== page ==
Seventh in the line-up was a well-known fully staged production number. It was a spectacle that excited the audience without over-shadowing the following act. The eighth position was the famous headliner-the star position. The entire playbill was built around the star and was the show's high point that was meant to wow the audience and send them home happy. The final act of the night was another "dumb" act such as a trapeze artist or a silent picture.
Beginning with the re-opening of the San Francisco Orpheum in 1893, the Orpheum theaters were host to numerous topflight entertainers, variety combinations, opera companies, and orchestral ensembles from across the United States and Europe. During the early stages of the circuit, Walter would travel to find the best talent making the Orpheum's playbills among the most electric in the nation. After an act played a theater, the manager of that theater would send a report to the booking department. The report would include criticism of the act and measured the audience's response. These reports served as a guide to further booking efforts. Performers careers and futures in the business depended on these reports. The performers often complained that the reports were unfair.
Managers also reported on the artist's behavior such as drinking, gambling, and cursing as well as any offensive material that was eliminated from their routines during rehearsal. Contracts with artists often included a cancelation clause which allowed managers the power to dismiss an act if the artists did not perform to the manager's satisfaction. The manager's power was absolute and vaudevillians lacked job protection. At the rehearsals prior to the show, theater managers were instructed to scrutinize the artist's attire and routines. Anything found to be offensive was asked to be changed or removed. The Orpheum managers went to extreme lengths to not offend their audiences and risk their reputation for wholesome entertainment. As a result, acts were often censored.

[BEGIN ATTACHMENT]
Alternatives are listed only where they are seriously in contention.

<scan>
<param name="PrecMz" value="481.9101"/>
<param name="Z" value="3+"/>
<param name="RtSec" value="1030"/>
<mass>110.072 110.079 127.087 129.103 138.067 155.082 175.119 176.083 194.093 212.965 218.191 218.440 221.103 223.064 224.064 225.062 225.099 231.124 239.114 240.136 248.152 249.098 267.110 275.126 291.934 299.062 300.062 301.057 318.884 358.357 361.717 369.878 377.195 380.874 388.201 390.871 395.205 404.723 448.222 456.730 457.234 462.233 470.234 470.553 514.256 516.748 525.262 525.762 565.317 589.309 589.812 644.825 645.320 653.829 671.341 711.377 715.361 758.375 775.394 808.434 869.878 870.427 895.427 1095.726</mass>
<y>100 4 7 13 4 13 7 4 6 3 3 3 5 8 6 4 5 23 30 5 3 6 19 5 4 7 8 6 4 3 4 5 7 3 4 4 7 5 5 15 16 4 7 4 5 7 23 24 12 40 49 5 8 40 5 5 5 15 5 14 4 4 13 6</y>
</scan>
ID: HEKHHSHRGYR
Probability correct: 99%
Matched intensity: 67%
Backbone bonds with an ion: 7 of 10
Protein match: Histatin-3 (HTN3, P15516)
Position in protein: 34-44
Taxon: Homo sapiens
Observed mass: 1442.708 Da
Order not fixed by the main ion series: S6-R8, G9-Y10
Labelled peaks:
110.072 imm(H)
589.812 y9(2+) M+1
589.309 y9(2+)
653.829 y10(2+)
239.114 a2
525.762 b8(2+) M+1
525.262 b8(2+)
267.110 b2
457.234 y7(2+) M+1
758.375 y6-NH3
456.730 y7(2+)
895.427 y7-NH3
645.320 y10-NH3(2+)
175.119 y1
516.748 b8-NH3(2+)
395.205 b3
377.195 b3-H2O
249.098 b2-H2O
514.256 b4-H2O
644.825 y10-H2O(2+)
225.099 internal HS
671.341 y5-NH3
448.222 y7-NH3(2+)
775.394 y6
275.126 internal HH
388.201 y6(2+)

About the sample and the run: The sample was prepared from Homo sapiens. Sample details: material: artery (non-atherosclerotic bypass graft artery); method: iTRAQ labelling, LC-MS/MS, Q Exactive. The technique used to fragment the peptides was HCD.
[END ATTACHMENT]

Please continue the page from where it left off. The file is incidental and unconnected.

- Borromeo Lou
- Anna Chandler
- George M. Cohan
- Merton Clivette
- Lew Dockstader
- W. C. Fields
- Irene Franklin
- Thomas Kurton Heath
- Harry Houdini
- Emma Lawton (opera singer)
- Gypsy Rose Lee
- James McIntyre
- Bill "Bojangles" Robinson
- La Valera
- George Walker
- Bert Williams
- Gus Williams
- Mack Sennett
- Bothwell Browne
- Sarah Bernhardt
- Bathing Beauties
Theatres still operatingEdit
- The Orpheum Theatre in Vancouver, British Columbia (1927)
- The Palace Theatre (originally the Orpheum Theatre), 630 S. Broadway, Los Angeles, California (1911)
- The Palace Theatre, New York City (1913)
- The Orpheum Theatre, 842 S. Broadway, 4th and final venue in Los Angeles, California (1926)
- The Orpheum Theatre, Madison, Wisconsin (1926)
- The Orpheum Theater, Omaha, Nebraska (1927)
- The Orpheum Theatre, Galesburg, Illinois (1916)
- The Orpheum Theatre, San Francisco, California (1926)
- The Orpheum Theatre, Memphis, Tennessee (1928)
- The Orpheum Theater, New Orleans, Louisiana (1918)
- The Orpheum Theater, Boston, Massachusetts (1906)
- The Orpheum Theater, Flagstaff, Arizona (1911)
- The Orpheum Theater, Phoenix, Arizona (1929)
- The Orpheum Theatre, Minneapolis, Minnesota (1921)
- The Orpheum Theatre, Wichita, Kansas (1922)
- The Orpheum Theater, Sioux City, Iowa (1927)
- The Orpheum Theater, Sioux Falls, South Dakota
- The Orpheum Theatre, St. Louis, Missouri (1917)
- The Orpheum Theatre, Okmulgee, Oklahoma (1919)
- The Orpheum Theater, Conrad, Montana (1917)
- The IVCCD Orpheum Theater Center, Marshalltown, Iowa
- The Morris Performing Arts Center, South Bend, Indiana (originally Palace Theater) (1922)